Hearing loss in whales caused by human noise pollution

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Dr. David Suzuki, a renowned Canadian environmentalist and activist, says human noise pollution is causing major hearing loss and other health problems in whales. “Sonar used in naval training is a major cause of debilitating and often deadly injuries to whales and other aquatic animals,” says Suzuki. “With their sensitive hearing, marine mammals are particularly vulnerable. Sonar disrupts their ability to communicate, migrate, breathe, nurse, breed, feed, find shelter and, ultimately, survive.”

In 2010, the U.S. National Marine Fisheries Service and the U.S. navy estimated that over five years, navy activities in the Northwest Training Range — including high-intensity sound waves from sonar and live-fire and bombing exercises — would result in about 650,000 instances of harm to marine mammals. Though the navy has been conducting training exercises there for several decades, it recently sought permits to increase the intensity and pace.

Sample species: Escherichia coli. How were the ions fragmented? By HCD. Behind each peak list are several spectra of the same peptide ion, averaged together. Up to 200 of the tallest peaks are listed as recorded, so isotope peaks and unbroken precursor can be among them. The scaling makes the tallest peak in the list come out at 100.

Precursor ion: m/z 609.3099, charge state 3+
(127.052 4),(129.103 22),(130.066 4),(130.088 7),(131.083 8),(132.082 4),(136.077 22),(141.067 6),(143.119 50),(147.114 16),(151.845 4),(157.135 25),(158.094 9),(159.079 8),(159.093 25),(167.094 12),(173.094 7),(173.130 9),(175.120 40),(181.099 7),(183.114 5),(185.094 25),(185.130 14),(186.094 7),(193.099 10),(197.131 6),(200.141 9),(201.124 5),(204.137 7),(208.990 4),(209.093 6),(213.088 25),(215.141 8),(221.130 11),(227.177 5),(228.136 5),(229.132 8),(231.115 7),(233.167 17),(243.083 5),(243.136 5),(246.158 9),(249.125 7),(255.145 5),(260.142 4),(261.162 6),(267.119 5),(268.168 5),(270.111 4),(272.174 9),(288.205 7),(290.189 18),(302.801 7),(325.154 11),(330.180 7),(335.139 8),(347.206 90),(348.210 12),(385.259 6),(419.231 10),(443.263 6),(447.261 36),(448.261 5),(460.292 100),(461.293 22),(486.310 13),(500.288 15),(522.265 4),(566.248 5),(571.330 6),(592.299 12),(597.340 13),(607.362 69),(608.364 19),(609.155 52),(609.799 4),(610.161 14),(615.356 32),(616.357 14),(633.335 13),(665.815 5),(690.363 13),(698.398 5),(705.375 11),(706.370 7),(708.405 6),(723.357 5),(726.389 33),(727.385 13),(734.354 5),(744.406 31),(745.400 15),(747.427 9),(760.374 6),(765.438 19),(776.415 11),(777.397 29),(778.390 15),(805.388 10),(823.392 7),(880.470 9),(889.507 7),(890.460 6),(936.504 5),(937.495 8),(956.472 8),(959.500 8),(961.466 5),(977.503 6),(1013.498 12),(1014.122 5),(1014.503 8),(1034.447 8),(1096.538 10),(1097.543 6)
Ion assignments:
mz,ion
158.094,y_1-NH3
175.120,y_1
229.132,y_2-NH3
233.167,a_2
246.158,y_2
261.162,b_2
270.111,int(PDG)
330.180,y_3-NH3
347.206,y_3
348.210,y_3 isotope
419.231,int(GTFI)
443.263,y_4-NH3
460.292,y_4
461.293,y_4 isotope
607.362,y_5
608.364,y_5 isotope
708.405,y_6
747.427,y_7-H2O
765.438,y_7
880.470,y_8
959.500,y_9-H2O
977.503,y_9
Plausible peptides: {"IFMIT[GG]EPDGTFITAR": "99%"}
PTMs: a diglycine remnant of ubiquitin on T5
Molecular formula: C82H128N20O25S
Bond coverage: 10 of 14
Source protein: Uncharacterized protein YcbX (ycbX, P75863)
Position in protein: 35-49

Extending south from Puget Sound in Washington State to the Lost Coast region of Northern California, the training range provides habitat for eight threatened or endangered species of whales, pinnipeds (including seals and sea lions) and otters.

“Whales don't recognize international borders,” says Suzuki whose foundation has joined forces with three other Canadian environmental groups to stop the harmful activities.

Canadian environmental groups are participating in a U.S. court case to ensure approval of military exercises will not frustrate efforts to protect whales and help their populations recover. The court must consider information about the whales' conservation status under SARA, and international law requires the U.S. to prevent serious harm to transboundary whales.

Source:David Suzuki Foundation

Rose Simpson